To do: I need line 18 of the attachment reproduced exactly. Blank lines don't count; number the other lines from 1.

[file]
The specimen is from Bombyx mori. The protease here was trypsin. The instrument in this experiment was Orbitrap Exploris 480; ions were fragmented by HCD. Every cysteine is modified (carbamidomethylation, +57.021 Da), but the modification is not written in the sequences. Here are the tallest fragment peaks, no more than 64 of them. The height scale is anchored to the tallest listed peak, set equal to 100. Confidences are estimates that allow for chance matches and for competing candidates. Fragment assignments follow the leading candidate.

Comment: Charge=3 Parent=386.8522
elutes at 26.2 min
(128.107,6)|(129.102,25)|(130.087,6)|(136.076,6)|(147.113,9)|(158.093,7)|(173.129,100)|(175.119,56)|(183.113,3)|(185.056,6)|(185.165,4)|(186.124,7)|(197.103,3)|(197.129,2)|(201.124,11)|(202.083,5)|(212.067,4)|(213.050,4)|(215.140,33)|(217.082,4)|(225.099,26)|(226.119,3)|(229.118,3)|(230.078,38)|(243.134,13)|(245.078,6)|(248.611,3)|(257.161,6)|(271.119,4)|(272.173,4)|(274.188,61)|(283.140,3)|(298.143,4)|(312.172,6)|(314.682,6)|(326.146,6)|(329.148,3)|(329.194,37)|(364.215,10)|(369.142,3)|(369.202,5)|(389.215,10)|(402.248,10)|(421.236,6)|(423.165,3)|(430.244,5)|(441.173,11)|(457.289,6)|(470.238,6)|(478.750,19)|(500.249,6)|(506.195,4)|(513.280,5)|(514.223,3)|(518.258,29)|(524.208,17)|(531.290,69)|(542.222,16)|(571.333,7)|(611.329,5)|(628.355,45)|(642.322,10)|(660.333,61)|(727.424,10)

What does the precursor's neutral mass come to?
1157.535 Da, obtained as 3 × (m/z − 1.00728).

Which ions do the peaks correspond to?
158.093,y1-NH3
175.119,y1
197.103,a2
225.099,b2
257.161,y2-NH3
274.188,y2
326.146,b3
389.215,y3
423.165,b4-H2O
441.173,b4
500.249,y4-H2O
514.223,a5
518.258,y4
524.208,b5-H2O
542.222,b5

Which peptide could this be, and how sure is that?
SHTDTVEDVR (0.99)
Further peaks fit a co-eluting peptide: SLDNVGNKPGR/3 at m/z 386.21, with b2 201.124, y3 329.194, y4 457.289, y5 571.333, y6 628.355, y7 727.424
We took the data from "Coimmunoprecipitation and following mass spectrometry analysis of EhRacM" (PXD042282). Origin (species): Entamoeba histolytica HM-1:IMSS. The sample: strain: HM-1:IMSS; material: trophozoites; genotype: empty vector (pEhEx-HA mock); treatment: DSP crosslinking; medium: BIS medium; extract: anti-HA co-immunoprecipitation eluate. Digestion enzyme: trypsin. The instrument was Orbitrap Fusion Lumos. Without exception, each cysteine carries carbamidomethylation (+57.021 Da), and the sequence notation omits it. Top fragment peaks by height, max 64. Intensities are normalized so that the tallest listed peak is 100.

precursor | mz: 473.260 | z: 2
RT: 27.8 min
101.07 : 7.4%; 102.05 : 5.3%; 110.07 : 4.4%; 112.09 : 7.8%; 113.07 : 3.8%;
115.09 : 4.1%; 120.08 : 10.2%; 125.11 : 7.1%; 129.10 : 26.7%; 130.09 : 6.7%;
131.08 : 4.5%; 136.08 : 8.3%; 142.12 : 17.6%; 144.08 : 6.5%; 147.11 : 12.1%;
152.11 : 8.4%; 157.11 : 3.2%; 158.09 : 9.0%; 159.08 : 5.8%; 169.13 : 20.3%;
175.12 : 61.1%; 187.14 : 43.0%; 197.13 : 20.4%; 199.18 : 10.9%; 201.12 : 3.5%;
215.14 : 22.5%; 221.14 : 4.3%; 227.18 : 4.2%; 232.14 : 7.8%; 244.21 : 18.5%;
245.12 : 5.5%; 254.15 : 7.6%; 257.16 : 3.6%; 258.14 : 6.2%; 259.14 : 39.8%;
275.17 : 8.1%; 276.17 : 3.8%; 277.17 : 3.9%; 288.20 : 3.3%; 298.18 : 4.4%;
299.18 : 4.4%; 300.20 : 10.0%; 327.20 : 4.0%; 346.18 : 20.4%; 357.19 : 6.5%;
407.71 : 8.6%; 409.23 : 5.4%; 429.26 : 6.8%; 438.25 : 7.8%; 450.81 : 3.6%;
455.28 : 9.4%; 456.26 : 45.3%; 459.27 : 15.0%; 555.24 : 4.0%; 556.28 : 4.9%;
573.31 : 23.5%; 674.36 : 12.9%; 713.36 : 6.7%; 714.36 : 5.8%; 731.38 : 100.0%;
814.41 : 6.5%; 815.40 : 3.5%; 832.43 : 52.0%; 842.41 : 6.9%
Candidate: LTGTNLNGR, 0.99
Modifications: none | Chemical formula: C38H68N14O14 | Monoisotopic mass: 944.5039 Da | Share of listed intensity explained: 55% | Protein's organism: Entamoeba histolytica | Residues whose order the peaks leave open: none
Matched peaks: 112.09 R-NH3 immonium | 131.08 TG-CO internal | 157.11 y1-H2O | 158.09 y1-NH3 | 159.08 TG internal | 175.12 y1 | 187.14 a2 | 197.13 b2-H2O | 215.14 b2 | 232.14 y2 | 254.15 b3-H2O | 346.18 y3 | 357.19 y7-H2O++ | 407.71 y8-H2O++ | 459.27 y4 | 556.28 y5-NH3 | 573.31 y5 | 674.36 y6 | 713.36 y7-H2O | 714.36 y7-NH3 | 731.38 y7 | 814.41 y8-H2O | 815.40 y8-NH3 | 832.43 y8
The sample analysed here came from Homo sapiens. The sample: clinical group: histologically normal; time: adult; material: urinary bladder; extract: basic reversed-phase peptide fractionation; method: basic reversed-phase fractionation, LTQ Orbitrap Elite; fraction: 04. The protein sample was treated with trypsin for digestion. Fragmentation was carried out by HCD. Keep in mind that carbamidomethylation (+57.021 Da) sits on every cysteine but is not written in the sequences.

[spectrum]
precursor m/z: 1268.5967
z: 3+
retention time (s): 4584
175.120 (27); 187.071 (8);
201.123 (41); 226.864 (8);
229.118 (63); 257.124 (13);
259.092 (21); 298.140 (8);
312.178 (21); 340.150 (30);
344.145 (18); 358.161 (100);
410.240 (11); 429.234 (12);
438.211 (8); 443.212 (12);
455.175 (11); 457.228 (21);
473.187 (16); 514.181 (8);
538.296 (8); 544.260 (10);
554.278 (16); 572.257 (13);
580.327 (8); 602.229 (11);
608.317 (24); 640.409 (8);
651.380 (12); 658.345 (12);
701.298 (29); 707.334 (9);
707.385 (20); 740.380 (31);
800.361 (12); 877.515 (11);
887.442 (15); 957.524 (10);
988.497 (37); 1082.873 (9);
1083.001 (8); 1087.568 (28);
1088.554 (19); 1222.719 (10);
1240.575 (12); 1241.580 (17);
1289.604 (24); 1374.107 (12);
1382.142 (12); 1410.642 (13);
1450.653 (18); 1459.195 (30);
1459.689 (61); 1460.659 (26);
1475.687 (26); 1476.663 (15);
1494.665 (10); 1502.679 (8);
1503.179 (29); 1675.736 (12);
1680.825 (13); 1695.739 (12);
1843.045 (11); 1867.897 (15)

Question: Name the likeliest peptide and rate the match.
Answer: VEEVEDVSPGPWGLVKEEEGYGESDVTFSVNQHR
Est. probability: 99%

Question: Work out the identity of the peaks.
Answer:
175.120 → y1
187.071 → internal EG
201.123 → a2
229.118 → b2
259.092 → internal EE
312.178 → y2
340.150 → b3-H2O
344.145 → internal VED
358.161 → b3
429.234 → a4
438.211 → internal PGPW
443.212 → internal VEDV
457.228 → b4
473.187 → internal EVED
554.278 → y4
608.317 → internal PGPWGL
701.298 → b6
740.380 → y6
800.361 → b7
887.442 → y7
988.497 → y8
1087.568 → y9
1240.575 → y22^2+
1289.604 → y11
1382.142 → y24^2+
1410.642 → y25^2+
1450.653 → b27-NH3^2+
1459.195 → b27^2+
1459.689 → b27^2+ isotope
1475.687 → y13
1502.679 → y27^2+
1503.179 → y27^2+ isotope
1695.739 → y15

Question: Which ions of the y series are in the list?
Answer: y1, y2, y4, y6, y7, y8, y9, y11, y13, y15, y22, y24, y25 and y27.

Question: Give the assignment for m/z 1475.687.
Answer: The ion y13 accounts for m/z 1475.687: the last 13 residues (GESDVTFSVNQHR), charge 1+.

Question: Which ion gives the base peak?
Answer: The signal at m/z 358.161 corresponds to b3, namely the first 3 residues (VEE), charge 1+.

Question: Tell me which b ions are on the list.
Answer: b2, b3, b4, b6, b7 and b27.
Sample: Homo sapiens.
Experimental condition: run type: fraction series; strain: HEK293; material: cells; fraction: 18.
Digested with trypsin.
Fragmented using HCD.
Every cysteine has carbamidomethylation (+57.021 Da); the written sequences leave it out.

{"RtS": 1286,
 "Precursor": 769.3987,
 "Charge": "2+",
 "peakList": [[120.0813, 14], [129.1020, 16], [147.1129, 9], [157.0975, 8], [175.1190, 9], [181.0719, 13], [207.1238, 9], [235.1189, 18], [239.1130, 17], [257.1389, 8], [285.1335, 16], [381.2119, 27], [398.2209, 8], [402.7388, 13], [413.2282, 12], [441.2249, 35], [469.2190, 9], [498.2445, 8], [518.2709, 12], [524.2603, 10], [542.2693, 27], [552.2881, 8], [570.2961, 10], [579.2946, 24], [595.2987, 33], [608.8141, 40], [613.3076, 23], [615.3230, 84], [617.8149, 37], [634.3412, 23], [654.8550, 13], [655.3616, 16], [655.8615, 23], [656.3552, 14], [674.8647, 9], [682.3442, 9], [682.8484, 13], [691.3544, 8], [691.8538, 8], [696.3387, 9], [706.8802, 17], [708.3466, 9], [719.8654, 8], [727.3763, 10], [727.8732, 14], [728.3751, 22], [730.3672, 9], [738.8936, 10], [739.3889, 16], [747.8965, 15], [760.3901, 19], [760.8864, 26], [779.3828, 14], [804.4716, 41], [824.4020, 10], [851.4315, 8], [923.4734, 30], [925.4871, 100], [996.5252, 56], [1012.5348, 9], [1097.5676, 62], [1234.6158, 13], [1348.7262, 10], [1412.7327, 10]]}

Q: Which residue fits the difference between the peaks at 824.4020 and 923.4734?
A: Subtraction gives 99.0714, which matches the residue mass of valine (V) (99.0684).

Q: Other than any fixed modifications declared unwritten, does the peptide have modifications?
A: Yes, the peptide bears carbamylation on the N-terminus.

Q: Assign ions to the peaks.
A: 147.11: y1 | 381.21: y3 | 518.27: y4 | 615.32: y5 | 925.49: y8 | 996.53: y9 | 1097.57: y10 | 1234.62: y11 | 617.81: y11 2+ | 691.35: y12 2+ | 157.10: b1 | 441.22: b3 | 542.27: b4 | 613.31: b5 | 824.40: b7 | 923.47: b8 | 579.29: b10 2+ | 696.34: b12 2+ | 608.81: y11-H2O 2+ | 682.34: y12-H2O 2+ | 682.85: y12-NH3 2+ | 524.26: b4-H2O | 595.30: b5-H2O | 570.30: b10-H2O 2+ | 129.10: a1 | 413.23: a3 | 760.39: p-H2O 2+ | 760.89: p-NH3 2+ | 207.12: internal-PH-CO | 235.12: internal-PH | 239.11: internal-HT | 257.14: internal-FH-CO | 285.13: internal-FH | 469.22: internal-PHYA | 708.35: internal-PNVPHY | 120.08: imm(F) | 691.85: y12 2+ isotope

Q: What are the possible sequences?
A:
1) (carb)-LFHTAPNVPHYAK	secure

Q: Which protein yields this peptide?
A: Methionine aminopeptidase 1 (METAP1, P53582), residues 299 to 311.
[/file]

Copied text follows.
500.249,y4-H2O